The UN Country Team in Tajikistan considers water and sanitation to be a high priority sector. Over 65% of the population in pre-urban and rural areas do not have access to clean drinking water. In 1999, 2,500 children died from water-borne diseases. During the preparation of the Consolidated Appeal, it was anticipated that increased interventions by the international community could improve access to potable water and reduce water-borne diseases. However, insufficient funding has hampered progress in this critical sector. Nevertheless, UNDP/RRDP, UNICEF, UNHCR, and a number of NGOs continue to assist the repair and rehabilitation of water supply systems at the community level. UNICEF provides health and hygiene education in Khatlon and Leninabad Oblasts.

E. Education

Programmes in this sector aim to halt the slide into illiteracy and create an environment conducive to sustainable longer-term educational development. In an immediate attempt to increase school attendance, UNICEF had submitted a project aimed at assisting some 500,000 school children with emergency items and winter clothing. This important project could not be implemented due to lack of funding, thereby denying a large number of children access to basic education.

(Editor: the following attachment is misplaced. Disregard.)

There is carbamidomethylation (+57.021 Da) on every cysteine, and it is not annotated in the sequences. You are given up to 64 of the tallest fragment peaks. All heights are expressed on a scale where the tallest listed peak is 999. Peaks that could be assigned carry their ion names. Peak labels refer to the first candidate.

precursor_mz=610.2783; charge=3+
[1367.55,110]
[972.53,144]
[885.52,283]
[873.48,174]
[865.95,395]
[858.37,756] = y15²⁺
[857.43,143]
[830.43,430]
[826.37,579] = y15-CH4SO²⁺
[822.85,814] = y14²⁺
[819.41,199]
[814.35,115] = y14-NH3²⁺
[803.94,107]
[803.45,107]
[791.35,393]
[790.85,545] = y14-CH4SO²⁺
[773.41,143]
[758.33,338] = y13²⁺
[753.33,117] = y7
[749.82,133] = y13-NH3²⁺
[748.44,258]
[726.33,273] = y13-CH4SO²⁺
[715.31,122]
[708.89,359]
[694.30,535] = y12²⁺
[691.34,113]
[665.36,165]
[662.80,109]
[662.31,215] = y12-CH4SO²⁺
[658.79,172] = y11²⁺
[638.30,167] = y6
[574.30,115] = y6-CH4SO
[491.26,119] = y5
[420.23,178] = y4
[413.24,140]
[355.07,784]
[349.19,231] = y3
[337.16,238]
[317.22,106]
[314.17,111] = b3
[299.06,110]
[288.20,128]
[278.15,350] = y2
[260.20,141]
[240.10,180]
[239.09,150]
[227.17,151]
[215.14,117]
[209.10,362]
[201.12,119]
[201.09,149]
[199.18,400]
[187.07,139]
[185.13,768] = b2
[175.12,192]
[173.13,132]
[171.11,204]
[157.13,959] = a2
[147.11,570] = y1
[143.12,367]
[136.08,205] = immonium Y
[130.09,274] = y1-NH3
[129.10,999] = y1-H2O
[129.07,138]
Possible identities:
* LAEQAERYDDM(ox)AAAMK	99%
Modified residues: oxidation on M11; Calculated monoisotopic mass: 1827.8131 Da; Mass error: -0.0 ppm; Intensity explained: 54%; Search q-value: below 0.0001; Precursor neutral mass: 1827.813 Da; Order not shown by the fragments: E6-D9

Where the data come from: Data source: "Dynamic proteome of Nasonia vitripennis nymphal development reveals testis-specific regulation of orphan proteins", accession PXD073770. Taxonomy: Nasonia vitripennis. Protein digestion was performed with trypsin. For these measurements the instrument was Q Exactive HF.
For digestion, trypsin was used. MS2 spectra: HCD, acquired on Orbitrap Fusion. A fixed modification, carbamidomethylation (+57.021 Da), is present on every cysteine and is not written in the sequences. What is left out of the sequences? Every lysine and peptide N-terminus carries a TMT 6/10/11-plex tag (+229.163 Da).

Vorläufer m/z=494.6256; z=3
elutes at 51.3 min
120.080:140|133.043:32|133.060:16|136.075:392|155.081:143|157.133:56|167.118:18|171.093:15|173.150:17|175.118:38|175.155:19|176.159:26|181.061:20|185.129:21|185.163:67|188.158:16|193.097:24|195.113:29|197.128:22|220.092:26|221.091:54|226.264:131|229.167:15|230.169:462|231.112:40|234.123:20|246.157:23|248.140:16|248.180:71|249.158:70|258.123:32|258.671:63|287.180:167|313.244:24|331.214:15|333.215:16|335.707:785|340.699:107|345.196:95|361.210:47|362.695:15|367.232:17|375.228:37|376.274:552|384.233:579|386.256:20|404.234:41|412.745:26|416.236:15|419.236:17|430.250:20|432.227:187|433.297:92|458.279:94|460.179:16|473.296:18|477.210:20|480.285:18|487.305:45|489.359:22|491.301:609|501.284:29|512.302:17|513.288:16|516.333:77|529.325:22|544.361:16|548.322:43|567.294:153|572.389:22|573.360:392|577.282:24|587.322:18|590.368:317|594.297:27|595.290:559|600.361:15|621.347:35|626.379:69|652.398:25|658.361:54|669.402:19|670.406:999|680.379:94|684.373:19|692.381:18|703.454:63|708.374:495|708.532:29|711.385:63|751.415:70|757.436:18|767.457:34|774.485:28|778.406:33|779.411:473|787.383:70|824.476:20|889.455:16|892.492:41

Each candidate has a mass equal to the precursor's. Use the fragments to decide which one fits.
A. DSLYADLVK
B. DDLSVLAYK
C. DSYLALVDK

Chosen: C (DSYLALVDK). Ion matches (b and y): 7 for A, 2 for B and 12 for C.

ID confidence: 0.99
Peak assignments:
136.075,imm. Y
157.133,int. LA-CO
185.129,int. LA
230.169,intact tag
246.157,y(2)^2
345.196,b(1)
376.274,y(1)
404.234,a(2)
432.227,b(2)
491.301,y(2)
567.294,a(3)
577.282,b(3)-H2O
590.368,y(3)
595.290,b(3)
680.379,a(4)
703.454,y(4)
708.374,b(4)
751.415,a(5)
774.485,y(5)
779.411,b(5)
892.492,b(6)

F. Reintegration of Ex-Combatants and Civilian Returnees

In 1999, the donor response to UNDP’s Reconstruction, Rehabilitation and Development Programme (RRDP) in the Karategin Valley was strong. The sub-projects, aimed at reintegration, have contributed greatly to maintaining a good degree of stability in the area. UNDP has initiated a cross-border preventive development project in the Ferghana Valley which advocates community and social cohesion and collective decision-making for sustainable long-term development solutions. The project will be implemented in collaboration with UNDP Kyrgyzstan in areas bordering the two countries.